If parts of the bar code or similar code/s on the ballot, which the machine is programed to detect to indicate that the ballot is authentic and indeed intended for a particular machine is defaced or altered, the entire ballot and all the votes on it would be rejected.

Election results reporting

Imagine an election where the vote difference between the top two candidates for president is about one million. It is not actually hard to do because the margin between Mr Ramos and Ms Santiago in 1998 was 874,0004; and between Ms Arroyo and Mr Poe in 2004 was just 1.2 million votes5.

If the election for president in 2010 would be close, as others have anticipated them to be, an 11 percent differential between the turnout and the total votes cast for president, as shown in 2004, would be material. The Comelec would have to account, as it conducts a progressive tally, how many of the votes were not counted and under what specific conditions were they not counted. This type of report in computer programming parlance is referred to as an exception report.

There have been many instances of local races being won only by a handful of votes. Some had been won by less than a few hundred votes or even with far less. In the same concern expressed earlier, it is, therefore, important for the Comelec to do an exception report, not just for the presidential race, but also for all other positions.

(The author was the executive director of the Philippines' National Citizens' Movement for Free Elections, Namfrel, from 1996 to 2003 and was involved in efforts to modernize Philippine elections since 1994. He has organized or assisted in setting up Namfrel-like organizations in many other countries and has observed many elections worldwide.)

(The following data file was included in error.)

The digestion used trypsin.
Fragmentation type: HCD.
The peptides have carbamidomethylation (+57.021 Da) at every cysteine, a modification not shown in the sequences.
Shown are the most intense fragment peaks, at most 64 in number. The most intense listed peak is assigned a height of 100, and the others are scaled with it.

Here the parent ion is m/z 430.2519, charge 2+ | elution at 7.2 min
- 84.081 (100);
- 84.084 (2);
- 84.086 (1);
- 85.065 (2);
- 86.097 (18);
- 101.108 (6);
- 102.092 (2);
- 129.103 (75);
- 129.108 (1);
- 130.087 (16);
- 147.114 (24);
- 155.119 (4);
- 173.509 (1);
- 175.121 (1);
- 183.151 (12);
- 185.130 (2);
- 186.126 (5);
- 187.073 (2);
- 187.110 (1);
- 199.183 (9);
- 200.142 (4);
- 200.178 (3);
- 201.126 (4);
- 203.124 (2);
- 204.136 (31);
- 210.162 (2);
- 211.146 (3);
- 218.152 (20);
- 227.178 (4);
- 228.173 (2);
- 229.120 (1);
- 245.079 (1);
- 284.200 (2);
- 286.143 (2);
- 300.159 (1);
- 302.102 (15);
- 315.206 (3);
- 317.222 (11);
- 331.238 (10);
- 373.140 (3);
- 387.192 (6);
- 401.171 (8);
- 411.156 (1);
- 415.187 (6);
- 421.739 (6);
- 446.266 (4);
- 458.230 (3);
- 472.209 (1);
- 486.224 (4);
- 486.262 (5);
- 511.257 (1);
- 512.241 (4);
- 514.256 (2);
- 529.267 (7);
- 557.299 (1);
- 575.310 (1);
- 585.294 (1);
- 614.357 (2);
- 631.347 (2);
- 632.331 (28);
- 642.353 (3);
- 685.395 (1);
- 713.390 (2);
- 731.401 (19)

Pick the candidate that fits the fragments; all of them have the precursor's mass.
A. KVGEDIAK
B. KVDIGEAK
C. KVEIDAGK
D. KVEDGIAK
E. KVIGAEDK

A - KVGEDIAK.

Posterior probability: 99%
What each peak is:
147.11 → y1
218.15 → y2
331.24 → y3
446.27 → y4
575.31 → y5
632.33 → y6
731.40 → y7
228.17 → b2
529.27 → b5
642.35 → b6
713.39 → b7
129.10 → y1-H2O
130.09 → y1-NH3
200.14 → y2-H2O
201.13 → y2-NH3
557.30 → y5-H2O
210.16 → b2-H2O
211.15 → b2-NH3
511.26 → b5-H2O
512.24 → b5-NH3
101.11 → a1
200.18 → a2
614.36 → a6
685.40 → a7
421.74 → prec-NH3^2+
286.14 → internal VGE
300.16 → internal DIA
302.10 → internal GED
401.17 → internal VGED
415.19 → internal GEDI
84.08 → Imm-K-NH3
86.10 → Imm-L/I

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  3. HOW, REALLY, DID MANUEL BAMBA VILLAR, JR. GET TO BE RICH? It may bear and serve the Filipino nation well to investigate and know that Manny Villar may actually have broken through Tondo-ragged accountancy to billionaire-rich presidentiable by allowing himself to be used as a foreign investor’s dummy in the Philippine real estate business. You see, the conduct of real estate business in the Philippines is made exclusive by law to Filipino citizens, necessarily because it involves business affairs affecting matters of territory, patrimony, and national security. Wasn’t that a debonair American who was smilingly visible every day at the offices of Crown Asia, Inc., way back before the Villars became politically ambitious? Unfortunately, sighting an American presence at Crown Asia, Inc. deteriorates to zero visibility in hot election weather, especially nowadays! As Manny Villar embarked on a political career, it naturally became strategically imperative to avoid flaks of damaging controversy about being economically beholden to foreign influence, especially from nationalist camps of the likes of then Senator Teofisto Guingona Jr. who was instrumental in passing the general law limiting the conduct of real estate business in the Philippines only to Filipinos. In fact, the last times the bespactacled, middle-aged happy American investor (silent or express?) of Crown Asia, Inc. was regularly observed at the 18th Floor of Cityland Herrera Tower was from 1997 to 1999. Most of us do have "humble," sometimes "rotten," beginnings; yet being transparent about such beginnings can do more good than harm. Perhaps good Senator Manuel Villar may want to comment on this at this time?